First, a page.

DPP Alison Saunders: Sex abuse court cases 'could be rebalanced'
Historical sexual abuse cases could be "rebalanced" to make it "a little fairer" for victims to give evidence, Alison Saunders has said.
The director of public prosecutions in England and Wales told the BBC victims could be told things such as what the defence case would be.
But she ruled out a change in the law.
It comes after an inquest ruled that a violinist died after taking an overdose a week after testifying against her former teacher.
Ms Saunders told the BBC's Andrew Marr show there was a "real issue" about whether victims were being treated fairly.
"That's why we're looking at, and I'm looking at, how we night rebalance the process so that it is a little fairer for victims and witnesses to give evidence."
She said she had spoken to one victim who told her she had "waited a number of months before she gave evidence - not knowing what she was going to be asked".
"And she said that was worse than actually going in and being cross-examined, so I think there's more we can to do to tell victims and witnesses what they're going to face."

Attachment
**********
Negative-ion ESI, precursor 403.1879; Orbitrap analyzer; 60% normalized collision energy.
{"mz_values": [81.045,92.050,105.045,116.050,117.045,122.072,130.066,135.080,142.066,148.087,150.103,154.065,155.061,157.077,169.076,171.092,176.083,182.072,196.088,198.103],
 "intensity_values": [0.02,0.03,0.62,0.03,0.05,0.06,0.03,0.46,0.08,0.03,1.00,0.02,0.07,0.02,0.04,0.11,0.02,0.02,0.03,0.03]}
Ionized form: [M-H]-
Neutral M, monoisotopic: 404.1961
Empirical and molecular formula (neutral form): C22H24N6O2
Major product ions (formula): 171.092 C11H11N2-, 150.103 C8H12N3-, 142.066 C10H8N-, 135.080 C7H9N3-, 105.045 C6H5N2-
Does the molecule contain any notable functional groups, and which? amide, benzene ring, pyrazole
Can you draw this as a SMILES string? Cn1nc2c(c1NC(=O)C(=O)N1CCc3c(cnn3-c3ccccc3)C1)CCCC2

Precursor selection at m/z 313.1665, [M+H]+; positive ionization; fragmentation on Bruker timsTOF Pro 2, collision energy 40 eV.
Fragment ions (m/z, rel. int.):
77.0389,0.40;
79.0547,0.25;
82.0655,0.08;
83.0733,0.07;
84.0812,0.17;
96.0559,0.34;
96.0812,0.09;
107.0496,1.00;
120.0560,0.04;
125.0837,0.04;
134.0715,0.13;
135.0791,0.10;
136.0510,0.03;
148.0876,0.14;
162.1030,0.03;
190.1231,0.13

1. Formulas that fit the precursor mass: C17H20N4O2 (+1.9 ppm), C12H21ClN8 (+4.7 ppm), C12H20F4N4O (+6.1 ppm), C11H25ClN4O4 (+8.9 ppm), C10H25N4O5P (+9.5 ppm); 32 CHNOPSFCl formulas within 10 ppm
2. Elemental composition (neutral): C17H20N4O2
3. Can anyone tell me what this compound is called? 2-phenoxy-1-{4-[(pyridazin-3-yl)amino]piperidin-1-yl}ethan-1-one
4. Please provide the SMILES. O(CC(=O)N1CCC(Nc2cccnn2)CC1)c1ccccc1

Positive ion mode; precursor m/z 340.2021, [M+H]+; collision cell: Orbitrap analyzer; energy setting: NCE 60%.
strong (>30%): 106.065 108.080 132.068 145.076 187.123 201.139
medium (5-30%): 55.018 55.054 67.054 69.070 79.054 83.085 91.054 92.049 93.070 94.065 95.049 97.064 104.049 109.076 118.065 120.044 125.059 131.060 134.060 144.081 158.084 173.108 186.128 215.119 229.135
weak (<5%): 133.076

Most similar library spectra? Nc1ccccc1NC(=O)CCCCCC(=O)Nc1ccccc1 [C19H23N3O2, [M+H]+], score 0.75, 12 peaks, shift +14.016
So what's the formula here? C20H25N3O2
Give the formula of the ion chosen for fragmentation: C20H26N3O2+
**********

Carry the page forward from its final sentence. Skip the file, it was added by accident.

Ms Saunders said changes must be made "within the confines of ensuring there's a fair trial, making sure the defendant is able to have a fair trial - but there is more we can do".
"We don't have to coach the witnesses, we don't rehearse them and I'm not suggesting for one moment that we do that.
"But we could tell them what the defence is going to be, perhaps.
"We could tell them a little bit more about what they're going to face."
She said a change in the law was unnecessary.
"I can do some of this through guidance to my prosecutors.
"I'll be talking to other people within the criminal justice system to consult with them.
"But I think there's more we can do within the existing law as it is."
'Reacting to people'
Asked if celebrities involved in recent alleged historical sexual abuse cases had been pursued because of their status, she replied: "That's not what we are doing - I'm very clear about this.
"We are not pursuing particular types of people.
"What we are doing is reacting to people who have come forward with complaints."
Last week, the inquest into the death of 48-year-old violin teacher Frances Andrade, who died at her home in Surrey last January, was told she spiralled into despair after giving evidence at the trial of former choirmaster Michael Brewer.
The coroner said new rules were needed to ensure vulnerable witnesses were supported.
He said he would be writing three reports, two to the director of public prosecutions and one to the local health service, calling for changes.
Brewer was jailed for six years in 2013 for indecent assault against Mrs Andrade.